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Skin bacterium that inhibits antibiotic-resistant bacteria growth

A research group looking at antibiotic-resistant bacteria has reported promising results with a study on bacteriocins – substances that bacteria produce to inhibit the growth of competitors.

The team from UiT, The Arctic University of Norway, discovered a new bacteriocin in a very common skin bacterium that inhibits the growth of antibiotic-resistant bacteria that can be difficult to treat.

The researchers have called the new bacteriocin romsacin, after the Sami name for Tromsø, Romsa. The hope is that romsacin can be developed into a new medicine for infections for which there is currently no effective treatment.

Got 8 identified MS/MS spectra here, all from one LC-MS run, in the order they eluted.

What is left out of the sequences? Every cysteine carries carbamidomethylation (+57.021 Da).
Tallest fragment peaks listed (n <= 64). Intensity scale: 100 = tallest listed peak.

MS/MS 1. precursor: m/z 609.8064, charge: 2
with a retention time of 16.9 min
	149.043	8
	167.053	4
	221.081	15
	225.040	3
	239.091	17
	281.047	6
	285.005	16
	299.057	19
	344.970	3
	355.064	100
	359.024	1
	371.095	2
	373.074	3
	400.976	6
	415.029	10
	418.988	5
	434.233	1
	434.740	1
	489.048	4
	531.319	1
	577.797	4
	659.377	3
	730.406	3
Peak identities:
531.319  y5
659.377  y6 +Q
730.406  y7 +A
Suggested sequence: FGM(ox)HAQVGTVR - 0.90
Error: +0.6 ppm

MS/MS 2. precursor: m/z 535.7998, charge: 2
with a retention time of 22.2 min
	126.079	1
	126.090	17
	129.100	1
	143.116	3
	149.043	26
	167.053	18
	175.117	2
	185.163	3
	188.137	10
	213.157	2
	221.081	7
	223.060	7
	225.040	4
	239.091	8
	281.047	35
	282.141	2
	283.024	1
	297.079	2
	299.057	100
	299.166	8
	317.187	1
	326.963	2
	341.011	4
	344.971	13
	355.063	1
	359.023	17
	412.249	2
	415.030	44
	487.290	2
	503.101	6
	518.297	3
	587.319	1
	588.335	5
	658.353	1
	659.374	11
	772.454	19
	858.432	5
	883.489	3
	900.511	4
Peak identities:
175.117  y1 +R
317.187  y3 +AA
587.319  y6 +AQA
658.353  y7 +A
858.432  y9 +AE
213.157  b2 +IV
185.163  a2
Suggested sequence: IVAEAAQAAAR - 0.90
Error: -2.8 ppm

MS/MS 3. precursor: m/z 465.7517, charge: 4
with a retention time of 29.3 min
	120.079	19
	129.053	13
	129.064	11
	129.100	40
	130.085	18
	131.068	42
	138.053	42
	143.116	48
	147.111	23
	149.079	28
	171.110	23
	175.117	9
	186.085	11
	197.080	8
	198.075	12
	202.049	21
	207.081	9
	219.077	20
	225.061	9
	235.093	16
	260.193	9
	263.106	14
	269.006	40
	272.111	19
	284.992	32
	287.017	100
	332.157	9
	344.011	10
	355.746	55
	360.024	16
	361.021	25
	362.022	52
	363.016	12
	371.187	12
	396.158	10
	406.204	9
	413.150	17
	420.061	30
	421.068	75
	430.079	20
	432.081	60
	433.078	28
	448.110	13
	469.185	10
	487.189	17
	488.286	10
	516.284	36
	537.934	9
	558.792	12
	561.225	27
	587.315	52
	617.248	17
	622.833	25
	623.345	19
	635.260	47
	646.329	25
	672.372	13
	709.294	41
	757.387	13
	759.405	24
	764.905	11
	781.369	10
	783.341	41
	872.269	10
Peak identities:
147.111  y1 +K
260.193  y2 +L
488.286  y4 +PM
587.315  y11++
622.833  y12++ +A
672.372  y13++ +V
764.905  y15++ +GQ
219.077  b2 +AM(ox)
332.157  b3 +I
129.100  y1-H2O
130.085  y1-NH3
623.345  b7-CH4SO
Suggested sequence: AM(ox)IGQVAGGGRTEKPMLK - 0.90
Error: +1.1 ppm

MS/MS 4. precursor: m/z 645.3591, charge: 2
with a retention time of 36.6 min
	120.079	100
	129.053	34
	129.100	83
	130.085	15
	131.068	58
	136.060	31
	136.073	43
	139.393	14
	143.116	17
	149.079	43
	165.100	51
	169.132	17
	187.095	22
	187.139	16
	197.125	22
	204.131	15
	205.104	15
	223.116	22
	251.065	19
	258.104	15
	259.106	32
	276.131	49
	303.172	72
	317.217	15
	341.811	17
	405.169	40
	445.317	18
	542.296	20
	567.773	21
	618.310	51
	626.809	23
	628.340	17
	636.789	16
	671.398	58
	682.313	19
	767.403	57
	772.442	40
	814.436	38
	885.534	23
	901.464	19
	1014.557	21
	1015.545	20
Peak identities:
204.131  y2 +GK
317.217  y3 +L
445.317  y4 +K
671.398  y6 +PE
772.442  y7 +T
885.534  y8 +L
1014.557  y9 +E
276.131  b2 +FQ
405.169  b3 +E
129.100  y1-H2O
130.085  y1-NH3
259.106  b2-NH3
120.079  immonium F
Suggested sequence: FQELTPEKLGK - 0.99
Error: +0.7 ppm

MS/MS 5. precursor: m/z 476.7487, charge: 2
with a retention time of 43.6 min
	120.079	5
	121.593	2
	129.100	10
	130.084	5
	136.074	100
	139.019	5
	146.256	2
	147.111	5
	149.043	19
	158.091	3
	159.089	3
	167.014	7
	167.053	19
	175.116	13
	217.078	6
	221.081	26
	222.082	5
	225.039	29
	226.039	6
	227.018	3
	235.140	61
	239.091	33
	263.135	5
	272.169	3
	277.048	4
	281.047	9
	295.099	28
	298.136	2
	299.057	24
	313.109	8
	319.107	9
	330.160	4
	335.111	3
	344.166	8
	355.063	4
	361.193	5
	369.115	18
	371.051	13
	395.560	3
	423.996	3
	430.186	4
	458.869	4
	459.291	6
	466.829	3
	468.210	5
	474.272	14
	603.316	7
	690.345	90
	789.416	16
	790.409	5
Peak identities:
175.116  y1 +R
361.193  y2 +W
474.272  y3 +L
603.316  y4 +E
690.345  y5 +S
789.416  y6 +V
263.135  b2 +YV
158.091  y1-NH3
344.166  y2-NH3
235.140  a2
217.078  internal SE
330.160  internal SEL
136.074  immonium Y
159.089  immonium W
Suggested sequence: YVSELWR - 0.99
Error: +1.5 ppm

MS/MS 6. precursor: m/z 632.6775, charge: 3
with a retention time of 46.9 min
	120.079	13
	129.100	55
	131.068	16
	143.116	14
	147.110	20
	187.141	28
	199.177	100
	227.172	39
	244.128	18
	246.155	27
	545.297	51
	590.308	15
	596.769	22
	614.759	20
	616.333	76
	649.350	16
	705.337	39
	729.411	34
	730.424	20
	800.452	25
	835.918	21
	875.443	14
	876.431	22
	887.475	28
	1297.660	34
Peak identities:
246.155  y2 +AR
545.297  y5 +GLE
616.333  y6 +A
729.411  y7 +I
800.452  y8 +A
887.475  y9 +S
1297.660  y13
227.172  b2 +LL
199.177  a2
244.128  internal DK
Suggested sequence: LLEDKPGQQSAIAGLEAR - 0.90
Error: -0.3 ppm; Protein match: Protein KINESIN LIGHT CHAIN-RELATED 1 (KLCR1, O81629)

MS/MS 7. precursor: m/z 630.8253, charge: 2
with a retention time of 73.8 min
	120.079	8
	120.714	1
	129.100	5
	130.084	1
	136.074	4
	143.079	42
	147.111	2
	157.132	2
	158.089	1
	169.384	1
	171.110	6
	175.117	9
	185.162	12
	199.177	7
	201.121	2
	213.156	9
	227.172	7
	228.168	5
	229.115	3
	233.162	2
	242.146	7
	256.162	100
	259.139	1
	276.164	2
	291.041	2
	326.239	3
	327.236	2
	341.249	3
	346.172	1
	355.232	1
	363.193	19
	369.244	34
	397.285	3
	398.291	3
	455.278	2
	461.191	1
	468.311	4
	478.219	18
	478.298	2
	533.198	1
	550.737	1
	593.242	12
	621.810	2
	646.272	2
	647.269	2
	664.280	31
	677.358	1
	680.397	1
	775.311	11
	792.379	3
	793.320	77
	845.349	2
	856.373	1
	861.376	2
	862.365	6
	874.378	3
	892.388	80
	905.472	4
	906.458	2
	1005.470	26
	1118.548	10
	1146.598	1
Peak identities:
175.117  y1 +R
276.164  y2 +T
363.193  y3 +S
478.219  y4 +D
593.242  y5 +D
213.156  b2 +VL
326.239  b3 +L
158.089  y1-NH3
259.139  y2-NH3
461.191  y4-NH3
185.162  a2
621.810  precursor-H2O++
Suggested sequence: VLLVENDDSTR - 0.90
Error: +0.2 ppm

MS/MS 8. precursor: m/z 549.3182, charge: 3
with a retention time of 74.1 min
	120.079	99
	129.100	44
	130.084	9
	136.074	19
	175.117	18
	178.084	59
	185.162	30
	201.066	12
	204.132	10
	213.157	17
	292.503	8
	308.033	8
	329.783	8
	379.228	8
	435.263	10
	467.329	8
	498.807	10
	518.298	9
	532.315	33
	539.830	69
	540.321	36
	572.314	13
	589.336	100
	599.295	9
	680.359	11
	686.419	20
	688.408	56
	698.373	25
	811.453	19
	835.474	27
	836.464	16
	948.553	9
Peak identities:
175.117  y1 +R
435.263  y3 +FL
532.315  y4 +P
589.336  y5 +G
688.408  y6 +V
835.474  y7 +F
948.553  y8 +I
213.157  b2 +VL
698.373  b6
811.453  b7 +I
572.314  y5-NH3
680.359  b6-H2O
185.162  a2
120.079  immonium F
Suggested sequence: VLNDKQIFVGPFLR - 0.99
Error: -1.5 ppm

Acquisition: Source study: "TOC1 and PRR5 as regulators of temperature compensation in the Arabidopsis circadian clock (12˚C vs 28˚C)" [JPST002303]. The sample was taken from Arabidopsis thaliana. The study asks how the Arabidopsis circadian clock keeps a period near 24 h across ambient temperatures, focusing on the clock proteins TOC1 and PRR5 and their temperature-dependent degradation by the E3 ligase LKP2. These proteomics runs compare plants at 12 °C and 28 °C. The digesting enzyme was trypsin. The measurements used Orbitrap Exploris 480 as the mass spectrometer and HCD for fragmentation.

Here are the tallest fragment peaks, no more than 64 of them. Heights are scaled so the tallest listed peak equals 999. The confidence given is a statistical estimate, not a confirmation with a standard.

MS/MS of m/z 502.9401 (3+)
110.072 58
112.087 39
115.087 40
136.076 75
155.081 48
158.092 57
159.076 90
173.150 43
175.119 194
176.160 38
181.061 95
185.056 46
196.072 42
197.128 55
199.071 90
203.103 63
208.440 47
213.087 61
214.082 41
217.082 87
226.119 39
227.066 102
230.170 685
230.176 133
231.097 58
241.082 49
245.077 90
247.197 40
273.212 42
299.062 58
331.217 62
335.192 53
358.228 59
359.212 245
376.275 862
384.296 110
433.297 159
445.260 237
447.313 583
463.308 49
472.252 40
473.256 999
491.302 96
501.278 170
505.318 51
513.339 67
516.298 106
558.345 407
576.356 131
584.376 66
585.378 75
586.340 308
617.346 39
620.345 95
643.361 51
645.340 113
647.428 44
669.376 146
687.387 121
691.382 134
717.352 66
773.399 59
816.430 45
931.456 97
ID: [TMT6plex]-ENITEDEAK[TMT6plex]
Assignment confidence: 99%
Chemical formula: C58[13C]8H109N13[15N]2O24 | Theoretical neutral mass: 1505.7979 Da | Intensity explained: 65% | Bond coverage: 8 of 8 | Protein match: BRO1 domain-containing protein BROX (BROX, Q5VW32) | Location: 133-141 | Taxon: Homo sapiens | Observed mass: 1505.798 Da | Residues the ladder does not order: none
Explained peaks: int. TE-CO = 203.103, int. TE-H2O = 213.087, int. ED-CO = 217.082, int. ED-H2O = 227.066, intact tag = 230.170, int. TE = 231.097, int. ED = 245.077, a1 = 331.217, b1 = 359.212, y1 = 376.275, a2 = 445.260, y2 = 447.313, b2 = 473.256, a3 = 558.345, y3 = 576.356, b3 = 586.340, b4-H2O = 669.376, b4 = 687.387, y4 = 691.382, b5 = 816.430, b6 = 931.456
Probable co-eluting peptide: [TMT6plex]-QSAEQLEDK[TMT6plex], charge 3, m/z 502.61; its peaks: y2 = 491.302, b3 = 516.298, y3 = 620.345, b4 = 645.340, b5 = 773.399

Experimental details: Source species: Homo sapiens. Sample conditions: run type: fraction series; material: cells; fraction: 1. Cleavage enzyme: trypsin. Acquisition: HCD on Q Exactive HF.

“This discovery is the result of something we have been researching for several years. Developing romsacin – or other promising substances – into new antibiotics is very expensive and can take 10–20 years”, said researcher Runa Wolden, who is part of the group.

“What we already know is that this is a new bacteriocin, and that it works against some types of bacteria that are resistant to antibiotics. It’s exciting.”

The new bacteriocin is produced by a bacterium called Staphylococcus haemolyticus. The bacteriocin is not produced by all S. haemolyticus, but by one of the 174 isolates.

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Image credit | Science Photo Library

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